The extensive reconstruction also included a new curtain. The team of the Stage Design Department at DAMU led by the artistic director of theatre workshops worked on it in the past two years. The curtain was made in National Theatre workshops, inspired by the design of Eduard Veith’s original curtain the visitors saw at the opening of the State Opera (the New German Theatre back then) in 1888. The making of the unique piece took more than 1,000 hours of thorough work. Eduard Veith’s original curtain got mysteriously lost in 1945. The new curtain has replaced the curtain made by the academic painter Antonín Střížek, designed for The Magic Flute production in 2002.
STATE OPERA PLANS
In the first half of 2020 (April 3), the State Opera will stage Karol Szymanowski’s opera King Roger, the piece by the most outstanding figure of Polish music of the early 20th century. The current production directed by Mariusz Treliński will tell a story of a king, who faces the inner fight between reason and order, Christianity and instinct, chaos and a hedonistic lifestyle. The production with the sophisticated set design by Slovak stage designer Boris Kudlička is a coproduction between the National Opera in Warsaw and the Royal Opera in Stockholm.
The National Theatre Ballet will stage Piotr Ilyich Tchaikovsky’s The Sleeping Beauty in the newly reconstructed building with the choreography of the Brazilian prima ballerina and choreographer Marcia Haydée. The Czech premiere will take place on May 21, 2020 with the State Opera Orchestra. The viewers will also have the opportunity to see La Fille mal gardée and Timeless.
Yet another premiere of the State Opera company is Richard Wagner’s The Master Singers of Nuremberg. It is a key piece in the history of the State Opera, and what is more, Richard Wagner was one of the most frequently played author in the first twenty years after the Opera opened. The Master Singers is one of the most challenging operas as far as length (4.5 hours) and choir requirements are concerned.
Last year’s popular performance of Fidelio returns to the State Opera in the new cast, as well as critically appraised piece Madama Butterfly by Jiří Heřman, La Boheme or La Traviata. Tosca is going to be staged in the restored version from 1999.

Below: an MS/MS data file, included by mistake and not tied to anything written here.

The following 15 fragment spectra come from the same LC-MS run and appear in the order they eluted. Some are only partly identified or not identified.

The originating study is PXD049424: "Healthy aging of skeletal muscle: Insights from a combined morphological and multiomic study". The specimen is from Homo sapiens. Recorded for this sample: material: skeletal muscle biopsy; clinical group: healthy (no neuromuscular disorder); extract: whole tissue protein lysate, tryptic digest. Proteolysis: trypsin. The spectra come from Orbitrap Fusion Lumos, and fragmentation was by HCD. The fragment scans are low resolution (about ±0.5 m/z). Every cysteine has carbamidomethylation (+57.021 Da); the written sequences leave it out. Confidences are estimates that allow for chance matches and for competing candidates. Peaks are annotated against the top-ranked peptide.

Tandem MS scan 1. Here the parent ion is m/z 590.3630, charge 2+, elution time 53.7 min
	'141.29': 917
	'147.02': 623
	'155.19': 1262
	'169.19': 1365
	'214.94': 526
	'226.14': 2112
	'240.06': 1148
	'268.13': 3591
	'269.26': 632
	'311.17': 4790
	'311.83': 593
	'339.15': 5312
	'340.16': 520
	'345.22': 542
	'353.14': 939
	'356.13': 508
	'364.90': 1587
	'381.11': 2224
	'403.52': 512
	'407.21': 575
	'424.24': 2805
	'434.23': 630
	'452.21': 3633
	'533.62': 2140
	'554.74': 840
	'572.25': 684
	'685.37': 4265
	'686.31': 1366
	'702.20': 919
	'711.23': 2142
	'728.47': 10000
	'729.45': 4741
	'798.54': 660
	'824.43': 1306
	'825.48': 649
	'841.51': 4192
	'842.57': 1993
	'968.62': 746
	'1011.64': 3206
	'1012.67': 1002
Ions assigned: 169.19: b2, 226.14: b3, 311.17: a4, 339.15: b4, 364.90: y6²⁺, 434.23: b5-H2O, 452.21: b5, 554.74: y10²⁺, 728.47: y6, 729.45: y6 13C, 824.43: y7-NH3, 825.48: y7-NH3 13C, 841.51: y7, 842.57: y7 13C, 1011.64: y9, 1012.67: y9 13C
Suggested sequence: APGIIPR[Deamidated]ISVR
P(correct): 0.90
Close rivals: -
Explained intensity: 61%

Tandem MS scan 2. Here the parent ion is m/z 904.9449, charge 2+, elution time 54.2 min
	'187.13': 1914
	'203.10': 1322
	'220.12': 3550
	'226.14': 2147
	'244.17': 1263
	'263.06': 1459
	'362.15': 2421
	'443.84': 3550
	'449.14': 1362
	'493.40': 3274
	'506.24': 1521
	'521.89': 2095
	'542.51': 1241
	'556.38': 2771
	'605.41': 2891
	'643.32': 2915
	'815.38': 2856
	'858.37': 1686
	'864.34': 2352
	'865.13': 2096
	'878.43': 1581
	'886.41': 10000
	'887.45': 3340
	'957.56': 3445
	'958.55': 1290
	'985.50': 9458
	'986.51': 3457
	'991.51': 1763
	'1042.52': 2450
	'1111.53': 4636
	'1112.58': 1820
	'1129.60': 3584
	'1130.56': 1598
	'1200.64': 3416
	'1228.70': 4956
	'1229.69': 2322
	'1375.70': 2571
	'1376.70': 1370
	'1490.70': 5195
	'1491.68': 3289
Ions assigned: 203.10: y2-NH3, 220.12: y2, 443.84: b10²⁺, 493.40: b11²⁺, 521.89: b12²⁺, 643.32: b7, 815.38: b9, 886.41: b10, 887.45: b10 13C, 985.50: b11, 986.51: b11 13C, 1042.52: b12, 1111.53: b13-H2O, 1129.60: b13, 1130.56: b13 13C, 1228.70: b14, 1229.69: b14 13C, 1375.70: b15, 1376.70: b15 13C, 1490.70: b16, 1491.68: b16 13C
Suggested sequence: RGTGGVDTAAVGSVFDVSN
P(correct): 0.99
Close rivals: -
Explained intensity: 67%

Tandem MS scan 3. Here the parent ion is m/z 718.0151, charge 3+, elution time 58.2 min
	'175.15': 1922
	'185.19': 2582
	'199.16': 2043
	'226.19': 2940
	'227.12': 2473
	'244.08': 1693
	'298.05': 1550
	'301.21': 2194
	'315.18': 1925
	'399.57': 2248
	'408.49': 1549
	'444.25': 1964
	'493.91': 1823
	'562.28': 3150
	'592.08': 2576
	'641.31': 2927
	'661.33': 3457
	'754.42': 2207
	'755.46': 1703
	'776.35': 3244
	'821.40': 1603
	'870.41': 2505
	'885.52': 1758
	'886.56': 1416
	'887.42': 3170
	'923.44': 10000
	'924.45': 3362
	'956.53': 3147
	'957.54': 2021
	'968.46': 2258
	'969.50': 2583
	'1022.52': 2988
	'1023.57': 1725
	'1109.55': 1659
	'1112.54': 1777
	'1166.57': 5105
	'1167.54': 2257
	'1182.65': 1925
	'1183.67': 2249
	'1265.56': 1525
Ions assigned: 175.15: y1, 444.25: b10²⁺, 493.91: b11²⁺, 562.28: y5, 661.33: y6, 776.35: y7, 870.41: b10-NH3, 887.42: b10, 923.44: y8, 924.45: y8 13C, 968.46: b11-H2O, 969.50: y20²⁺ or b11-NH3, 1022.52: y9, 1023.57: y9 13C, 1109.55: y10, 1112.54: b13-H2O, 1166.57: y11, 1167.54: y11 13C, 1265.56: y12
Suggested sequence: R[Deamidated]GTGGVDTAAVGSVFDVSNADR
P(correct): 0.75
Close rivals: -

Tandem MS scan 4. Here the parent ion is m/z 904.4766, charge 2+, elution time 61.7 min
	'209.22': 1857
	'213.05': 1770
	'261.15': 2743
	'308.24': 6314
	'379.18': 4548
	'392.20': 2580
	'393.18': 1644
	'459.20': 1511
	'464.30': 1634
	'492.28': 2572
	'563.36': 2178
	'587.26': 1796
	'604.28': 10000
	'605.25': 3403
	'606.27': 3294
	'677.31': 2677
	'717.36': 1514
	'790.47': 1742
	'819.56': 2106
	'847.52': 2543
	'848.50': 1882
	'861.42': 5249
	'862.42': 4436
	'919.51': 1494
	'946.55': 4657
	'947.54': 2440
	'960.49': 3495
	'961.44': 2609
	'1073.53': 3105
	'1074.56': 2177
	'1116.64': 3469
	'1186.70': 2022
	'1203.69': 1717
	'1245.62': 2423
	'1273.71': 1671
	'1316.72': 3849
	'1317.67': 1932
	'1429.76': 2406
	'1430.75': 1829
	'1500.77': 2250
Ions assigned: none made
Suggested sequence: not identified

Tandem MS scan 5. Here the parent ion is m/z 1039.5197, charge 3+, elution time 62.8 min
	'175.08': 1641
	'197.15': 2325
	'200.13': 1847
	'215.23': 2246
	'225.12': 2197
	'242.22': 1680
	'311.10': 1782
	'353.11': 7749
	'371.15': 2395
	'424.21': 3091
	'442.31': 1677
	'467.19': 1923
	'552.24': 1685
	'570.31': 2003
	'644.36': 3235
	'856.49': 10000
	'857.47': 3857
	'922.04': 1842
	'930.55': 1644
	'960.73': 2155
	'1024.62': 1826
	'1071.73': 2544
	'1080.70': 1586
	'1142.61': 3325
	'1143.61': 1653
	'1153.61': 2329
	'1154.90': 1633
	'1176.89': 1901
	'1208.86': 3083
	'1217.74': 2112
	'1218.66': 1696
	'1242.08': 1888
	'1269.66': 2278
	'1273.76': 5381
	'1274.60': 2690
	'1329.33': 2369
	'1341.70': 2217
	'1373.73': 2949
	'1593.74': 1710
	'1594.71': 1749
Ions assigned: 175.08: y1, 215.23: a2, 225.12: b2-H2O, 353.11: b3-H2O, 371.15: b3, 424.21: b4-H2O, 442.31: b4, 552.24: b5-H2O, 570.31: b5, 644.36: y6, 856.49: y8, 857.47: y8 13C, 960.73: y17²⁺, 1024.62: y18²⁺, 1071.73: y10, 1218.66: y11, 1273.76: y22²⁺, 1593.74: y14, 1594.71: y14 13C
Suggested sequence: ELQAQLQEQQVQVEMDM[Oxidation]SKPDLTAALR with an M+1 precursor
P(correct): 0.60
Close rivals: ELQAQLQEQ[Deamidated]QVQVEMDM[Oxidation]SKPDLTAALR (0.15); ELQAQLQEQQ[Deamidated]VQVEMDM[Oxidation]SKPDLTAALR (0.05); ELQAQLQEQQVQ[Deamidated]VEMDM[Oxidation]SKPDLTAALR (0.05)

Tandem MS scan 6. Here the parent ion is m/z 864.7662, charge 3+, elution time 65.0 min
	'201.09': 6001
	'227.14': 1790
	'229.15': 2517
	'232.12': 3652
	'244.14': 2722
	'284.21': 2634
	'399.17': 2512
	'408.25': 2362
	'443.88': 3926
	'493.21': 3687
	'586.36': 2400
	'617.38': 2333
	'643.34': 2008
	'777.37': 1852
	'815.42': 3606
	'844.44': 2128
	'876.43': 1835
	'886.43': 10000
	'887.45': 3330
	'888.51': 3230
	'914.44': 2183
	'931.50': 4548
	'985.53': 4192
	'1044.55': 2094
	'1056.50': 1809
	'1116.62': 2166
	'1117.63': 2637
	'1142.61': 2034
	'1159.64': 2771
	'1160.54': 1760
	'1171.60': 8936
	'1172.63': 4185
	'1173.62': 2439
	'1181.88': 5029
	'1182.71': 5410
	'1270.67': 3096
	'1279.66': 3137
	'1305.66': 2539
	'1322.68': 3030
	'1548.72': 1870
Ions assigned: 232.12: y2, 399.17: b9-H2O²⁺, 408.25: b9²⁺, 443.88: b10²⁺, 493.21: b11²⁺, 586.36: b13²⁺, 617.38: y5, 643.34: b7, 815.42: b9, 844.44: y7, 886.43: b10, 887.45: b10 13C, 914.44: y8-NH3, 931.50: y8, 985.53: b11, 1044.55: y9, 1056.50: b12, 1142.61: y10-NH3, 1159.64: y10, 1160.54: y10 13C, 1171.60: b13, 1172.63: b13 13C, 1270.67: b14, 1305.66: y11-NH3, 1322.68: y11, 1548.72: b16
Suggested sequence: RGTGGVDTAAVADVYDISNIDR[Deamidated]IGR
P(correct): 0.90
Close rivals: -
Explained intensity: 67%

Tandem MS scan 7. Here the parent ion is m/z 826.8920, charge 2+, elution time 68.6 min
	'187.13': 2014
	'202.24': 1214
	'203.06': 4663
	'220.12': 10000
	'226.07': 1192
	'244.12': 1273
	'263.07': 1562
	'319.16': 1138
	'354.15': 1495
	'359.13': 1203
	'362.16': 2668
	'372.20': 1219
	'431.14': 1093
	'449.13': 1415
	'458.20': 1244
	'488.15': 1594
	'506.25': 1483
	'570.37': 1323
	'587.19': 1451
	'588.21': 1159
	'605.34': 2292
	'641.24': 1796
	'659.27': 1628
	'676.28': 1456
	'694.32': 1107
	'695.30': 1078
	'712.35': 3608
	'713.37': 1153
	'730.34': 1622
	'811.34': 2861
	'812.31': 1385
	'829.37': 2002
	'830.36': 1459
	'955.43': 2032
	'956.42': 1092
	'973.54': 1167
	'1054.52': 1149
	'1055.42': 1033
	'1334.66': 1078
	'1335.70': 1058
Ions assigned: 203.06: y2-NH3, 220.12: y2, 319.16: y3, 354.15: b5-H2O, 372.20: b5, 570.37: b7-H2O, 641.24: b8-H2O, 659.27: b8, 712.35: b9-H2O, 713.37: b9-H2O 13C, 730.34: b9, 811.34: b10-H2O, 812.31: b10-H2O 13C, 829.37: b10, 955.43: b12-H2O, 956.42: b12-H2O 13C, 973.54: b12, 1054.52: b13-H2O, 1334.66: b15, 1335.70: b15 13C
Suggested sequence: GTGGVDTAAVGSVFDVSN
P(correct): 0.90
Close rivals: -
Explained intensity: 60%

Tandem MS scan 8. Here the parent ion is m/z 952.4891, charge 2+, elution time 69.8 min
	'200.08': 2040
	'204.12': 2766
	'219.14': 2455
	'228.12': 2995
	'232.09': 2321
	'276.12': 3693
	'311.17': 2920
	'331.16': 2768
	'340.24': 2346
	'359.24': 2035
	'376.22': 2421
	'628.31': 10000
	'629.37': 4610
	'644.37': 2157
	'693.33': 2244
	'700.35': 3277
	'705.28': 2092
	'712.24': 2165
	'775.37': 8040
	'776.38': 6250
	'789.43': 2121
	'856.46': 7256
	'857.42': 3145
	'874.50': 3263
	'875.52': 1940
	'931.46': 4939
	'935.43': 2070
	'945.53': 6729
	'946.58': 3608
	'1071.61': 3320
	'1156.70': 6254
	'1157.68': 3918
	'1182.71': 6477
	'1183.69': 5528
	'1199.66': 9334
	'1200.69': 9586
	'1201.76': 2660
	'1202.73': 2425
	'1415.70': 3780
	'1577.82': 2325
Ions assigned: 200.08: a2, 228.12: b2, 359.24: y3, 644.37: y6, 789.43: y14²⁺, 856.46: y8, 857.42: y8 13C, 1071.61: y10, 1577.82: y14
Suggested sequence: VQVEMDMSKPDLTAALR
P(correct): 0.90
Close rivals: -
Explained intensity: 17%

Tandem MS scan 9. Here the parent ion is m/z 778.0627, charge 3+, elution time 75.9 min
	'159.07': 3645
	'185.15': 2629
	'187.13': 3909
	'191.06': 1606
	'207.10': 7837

“State Opera’s current dramaturgy must be based on its history. It has played an important role in the European opera life since it was established. It has absorbed and created the most important artistic impulses of the time, being engaged in the dialogue with other European opera houses with guest performances of many leading world artists of their time,” says the National Theatre Opera’s artistic director Per Boye Hansen and adds: “My big inspiration is composer Alexander Zemlinsky. In 1911-1927 he was the music director of the State Opera, which was the New German Theatre at that time. Zemlinsky was an innovative experimenter and the State Opera reached the high international level under his guidance.”
Artistic director’s reflections on the Opera repertoire are ambitious and extensive. He wants to stage 19th-century big romantic operas, with the core repertoire of Verdi, Wagner, and Puccini. The repertoire also includes stage late romantic and expressionist impulses from early 20th century – composers like Richard Strauss, Korngold, Schreker, Zemlinsky and Hindemith, as well as classic modern operas from the 20th and 21st centuries, and operas of contemporary composers, including their new pieces. The repertoire does not neglect opera from all periods, which has the potential to approach new audiences: families, young people and those who have never been to an opera house before.
Details of the general reconstruction, including photos and videos, are available at www.statnioperavrekonstrukci.cz